This is one example of the business aspect ofsport. If this were not true, then anyone that wanted to play in a particularsport, could. College sport has grown from simple intramural and recreationalfacets of life to large-scale commercial entertainment. We have come to an erain which sports are not only a part of our everyday life, but they almostcontrol us.
The topic arises in nearly every conversation, example: “how?bout them Bears?!” The mention of a sporting team is a means of casualconversation, an icebreaker, and even has certain politics involved as well. Then you have your schools, the corporations, which have come to rely on sportsas a means of attracting more students and other gratuities (i. e. majorendorsements and other various sponsorships).
One can be sure that nobody goesto Ohio State because of its outstanding fine arts division. Ohio State is firstknown as a competitive football producer, it is realized secondly as aneducational institution. Ohio State, because of its past successes, isenthusiastically endorsed by the Nike Corporation and also has an enrollment ofwell over thirty thousand students. There is a buzz that resonates in the airand the minds of those in “Buckeye Land,” and the state-of-the-artfacilities are directly related to this impact. Another, yet crueler, aspect ofcollege sport as a business is an example that was made public by the Universityof Central Florida football program in 1997. With Heisman Trophy candidate DanteCulpepper as one of the team’s greater successes, the coach of the UCF Knightsaccepted a division 1 schedule, which included powerhouse teams such as Nebraskaand Georgia State for approximately one million dollars in return.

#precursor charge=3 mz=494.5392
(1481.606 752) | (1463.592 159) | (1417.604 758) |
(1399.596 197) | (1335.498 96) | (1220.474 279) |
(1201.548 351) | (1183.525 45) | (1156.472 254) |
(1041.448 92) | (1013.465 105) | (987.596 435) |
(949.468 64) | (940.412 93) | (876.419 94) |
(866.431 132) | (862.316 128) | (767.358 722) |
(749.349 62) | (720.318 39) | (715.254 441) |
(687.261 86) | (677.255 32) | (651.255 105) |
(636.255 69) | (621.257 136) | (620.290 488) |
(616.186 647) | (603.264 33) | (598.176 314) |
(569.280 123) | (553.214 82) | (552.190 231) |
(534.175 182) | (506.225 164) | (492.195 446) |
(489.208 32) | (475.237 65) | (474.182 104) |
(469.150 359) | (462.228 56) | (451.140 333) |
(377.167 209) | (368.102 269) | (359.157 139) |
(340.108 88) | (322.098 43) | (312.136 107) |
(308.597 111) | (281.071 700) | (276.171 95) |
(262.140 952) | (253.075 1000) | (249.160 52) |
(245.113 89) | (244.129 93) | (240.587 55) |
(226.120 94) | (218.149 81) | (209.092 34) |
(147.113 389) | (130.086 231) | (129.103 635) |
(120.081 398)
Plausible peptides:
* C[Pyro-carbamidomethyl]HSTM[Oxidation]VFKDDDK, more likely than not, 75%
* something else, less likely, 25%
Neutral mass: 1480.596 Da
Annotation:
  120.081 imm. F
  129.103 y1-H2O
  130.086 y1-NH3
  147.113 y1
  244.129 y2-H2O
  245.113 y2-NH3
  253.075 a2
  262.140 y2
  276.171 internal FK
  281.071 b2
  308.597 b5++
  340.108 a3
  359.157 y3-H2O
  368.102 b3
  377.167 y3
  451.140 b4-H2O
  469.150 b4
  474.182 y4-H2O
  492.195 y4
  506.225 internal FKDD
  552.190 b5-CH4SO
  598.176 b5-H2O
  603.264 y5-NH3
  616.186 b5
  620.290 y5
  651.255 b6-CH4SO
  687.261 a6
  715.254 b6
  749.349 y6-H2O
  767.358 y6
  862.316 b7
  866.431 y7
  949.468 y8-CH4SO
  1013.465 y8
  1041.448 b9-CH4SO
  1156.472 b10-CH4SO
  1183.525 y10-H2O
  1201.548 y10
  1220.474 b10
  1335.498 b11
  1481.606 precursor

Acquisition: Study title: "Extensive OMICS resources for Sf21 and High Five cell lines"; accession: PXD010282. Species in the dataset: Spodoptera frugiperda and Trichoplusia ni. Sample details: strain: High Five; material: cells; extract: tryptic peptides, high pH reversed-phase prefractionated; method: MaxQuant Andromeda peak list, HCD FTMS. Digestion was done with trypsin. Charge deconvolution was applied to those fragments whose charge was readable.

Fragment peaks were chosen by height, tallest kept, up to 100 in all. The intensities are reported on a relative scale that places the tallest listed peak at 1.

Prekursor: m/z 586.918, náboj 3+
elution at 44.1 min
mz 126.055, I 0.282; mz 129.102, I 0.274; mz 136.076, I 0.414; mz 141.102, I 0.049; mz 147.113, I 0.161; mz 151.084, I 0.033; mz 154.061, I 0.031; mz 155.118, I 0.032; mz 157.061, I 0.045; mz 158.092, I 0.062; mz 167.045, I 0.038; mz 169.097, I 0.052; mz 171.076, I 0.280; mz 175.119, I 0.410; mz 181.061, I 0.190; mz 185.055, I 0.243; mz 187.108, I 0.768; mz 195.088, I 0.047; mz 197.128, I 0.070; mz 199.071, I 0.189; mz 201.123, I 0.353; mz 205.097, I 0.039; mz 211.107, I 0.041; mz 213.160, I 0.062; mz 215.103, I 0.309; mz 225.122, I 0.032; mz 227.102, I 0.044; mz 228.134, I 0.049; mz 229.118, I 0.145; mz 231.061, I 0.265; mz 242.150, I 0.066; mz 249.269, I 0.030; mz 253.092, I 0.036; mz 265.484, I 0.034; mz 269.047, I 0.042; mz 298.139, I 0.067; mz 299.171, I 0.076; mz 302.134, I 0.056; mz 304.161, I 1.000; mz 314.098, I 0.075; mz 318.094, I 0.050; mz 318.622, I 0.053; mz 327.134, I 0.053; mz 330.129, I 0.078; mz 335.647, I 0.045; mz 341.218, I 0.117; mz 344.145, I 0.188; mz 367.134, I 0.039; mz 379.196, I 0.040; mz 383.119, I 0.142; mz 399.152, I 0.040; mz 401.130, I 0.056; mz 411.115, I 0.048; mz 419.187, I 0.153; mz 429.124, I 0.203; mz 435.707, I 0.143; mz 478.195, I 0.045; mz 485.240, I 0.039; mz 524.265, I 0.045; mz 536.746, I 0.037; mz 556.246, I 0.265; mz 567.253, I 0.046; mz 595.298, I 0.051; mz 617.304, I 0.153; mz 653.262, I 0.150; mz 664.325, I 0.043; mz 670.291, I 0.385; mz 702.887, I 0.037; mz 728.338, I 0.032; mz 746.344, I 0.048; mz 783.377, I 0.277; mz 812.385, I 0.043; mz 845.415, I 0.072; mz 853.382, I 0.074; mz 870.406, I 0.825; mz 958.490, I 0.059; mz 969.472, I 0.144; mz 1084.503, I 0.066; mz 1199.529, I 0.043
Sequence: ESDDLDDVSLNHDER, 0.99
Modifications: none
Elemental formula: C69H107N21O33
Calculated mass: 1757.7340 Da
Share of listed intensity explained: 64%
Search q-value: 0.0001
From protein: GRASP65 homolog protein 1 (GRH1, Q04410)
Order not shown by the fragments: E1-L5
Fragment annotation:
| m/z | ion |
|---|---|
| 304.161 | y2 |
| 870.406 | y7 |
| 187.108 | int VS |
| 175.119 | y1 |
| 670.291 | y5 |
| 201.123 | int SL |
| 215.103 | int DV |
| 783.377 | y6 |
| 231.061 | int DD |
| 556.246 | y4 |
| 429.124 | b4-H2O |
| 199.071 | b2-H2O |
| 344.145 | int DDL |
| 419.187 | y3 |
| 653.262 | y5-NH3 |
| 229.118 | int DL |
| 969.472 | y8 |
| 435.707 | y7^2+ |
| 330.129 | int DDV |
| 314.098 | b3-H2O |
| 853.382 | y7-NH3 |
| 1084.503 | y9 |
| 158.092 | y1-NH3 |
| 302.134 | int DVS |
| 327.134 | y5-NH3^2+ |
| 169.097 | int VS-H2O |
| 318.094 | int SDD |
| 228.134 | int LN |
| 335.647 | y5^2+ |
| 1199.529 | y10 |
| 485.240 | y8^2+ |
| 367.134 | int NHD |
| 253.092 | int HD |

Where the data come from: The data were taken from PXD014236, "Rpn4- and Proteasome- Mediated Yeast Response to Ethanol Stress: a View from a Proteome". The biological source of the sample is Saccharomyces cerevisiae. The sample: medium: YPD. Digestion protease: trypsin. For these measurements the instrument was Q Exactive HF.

The coachcommented by saying that he does not mind getting crushed mentally andphysically, and that one million dollars will more than satisfy any medicalneeds. As it was, UCF was nearly obliterated by Nebraska physically, the playersbeing treated merely as the aforementioned “expendable units. ” Is it notdisgusting that universities are becoming so commercialized that student seatingis often raffled off in a lottery (Eitzen 106)? Participating, whether playingor spectating, in sports was originally meant for the interest and entertainmentof the students. Would it not be more ideal to have a lottery for the communityoutside of the university? It is, after all, the university that created thecommunity.
These are but a few examples that have opened my eyes to collegesport in the business perspective. I feel somewhat guilty in that I am aparticipant, and will continue to participate, in college sports even aftersearching into the background for these facts. Although I do not foresee much,if any, change in the future of sport, I will be ever more wary when it comestime for my blood (my children) to enter into the commercialized world of”higher education.” “Not only is collegiate sport concerned with business,but its leaders go to great lengths to conceal this fact (Sage 191).”